What's the campaign doing to attract young voters, I asked a McCain official last month. The look on her face was all I needed to know, but her response made it worse. "The campaign has pretty much given up on reaching out young voters," she said. "They have all pretty much bought in to Obama’s message.” Imagine my shock when I heard this. By that logic, I was voting for Obama. Truly shocking! She went on to lament that young people really believed in the Democrat’s positions on global warming, health care, the war in Iraq, and even the economy. This devout McCain supporter was being very honest and sincere with what she said and what seemed to be the common wisdom within the McCain camp.
It took me a few days to really digest what exactly those sentiments meant and what implications they might have on American politics. If we are to believe that young voters have already “bought in” to the positions of the Democratic Party, the GOP is in much deeper trouble than ever imagined. If the Republicans can't win over the youth on at least one of the most important issues of our time, the future of the party is bleak—better yet—non existent. And the Conservative Movement would be done for too.
Fortunately, I don’t buy it and neither should you. Here is why.
What President-elect Obama’s campaign did (brilliantly, I might add) is talk to young voters in their language: technology. He bridged the digital divide with a vivid and robust campaign largely waged on the internet. He had advertisements on various websites, search engine ad words, blogs, facebook groups, and much more. His online campaign was so well organized that he even sent an email out to thank all of his supporters while he was on his way to make his acceptance speech.
Why does any of this matter? First off, if you are asking that question, you are part of the problem. But it matters because technology is a low cost way to get a targeted message out to a lot of people. His ability to do this not only allowed him to capture a lot of votes and volunteers for walking precincts and such, but it also allowed him to build an unparalleled donor base—made up mostly of small donors. Each one of his email messages went out asking for $5 or $10, an amount even a college student is willing to shell out if she believes in the cause.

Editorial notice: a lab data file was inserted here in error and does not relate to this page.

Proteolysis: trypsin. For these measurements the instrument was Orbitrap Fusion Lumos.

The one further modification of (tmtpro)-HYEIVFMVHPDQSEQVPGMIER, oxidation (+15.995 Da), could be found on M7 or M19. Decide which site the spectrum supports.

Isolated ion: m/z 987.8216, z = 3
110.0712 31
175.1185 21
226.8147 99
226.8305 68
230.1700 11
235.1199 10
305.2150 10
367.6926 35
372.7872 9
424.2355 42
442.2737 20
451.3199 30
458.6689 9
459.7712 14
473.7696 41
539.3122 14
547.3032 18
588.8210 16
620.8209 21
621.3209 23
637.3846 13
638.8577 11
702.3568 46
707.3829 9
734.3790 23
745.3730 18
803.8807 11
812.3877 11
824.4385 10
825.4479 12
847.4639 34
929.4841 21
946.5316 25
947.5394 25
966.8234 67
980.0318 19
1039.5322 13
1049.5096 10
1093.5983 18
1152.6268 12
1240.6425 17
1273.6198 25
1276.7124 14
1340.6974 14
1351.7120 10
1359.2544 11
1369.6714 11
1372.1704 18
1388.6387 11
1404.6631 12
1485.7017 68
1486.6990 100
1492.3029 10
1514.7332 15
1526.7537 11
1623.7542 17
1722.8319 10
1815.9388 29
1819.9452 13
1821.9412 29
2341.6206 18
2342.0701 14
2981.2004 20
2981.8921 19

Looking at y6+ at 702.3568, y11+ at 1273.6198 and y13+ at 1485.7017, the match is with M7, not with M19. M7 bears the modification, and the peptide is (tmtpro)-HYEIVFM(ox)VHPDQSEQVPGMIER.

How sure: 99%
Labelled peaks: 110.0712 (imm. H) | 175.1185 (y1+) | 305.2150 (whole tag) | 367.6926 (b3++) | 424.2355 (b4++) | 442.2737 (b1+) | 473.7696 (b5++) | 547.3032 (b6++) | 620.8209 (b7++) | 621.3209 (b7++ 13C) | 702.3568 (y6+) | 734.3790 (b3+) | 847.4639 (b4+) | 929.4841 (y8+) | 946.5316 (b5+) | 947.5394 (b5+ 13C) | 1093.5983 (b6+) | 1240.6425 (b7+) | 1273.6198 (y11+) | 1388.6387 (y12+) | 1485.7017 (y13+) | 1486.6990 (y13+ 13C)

Obama’s campaign online, made it very difficult for McCain to make up the difference on the ground because the internet support translated into real world volunteers and real money.
But we can’t blame John McCain or the RNC, there is no way they could have seen this coming. Ha! Howard Dean laid the framework for this type of campaign warfare in 2004 when he was running for President. His fortitude in online fundraising and campaigning is largely the reason he is the Chairman of the DNC. This was a well thought out, well implemented campaign strategy that paid dividends. And it will continue to pay dividends for some time.
For the GOP, the time is now to design, refine and implement. I would say it is catch up time, but catching up is no longer good enough—the party will need to find a way to get ahead of the curve. It is not too hard to do, so online marketing, video content, targeted messaging, and some interesting original content and they are off to a start.
More importantly though, don’t write off the youth. There was one Republican during the primary--dull, uncharismatic, and little quirky—that was able to make inroads with youth voters in droves: Ron Paul. At one point during the campaign season Ron Paul achieved the record for online fundraising (which I believe was later shattered by Barack Obama). Much of Ron Paul’s groundswell of support is easily attributed to a strong internet based campaign that was largely targeted towards youth voters.
And while Ron Paul is not by any stretch of the imagination “in line” with the orthodoxy of the Republican Party, many of his limited government, free market ideas resonated with young voters -- which should at least give a little hope into the willingness of my generation to listen to good arguments.